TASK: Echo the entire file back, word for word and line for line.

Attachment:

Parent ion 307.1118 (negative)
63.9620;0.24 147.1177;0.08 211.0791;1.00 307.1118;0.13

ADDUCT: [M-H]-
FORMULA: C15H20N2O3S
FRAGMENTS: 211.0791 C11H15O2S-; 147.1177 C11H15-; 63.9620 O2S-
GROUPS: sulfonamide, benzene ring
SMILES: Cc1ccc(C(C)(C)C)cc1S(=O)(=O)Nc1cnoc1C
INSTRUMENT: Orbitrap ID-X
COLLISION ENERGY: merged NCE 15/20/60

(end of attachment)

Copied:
Parent ion 307.1118 (negative)
63.9620;0.24 147.1177;0.08 211.0791;1.00 307.1118;0.13

ADDUCT: [M-H]-
FORMULA: C15H20N2O3S
FRAGMENTS: 211.0791 C11H15O2S-; 147.1177 C11H15-; 63.9620 O2S-
GROUPS: sulfonamide, benzene ring
SMILES: Cc1ccc(C(C)(C)C)cc1S(=O)(=O)Nc1cnoc1C
INSTRUMENT: Orbitrap ID-X
COLLISION ENERGY: merged NCE 15/20/60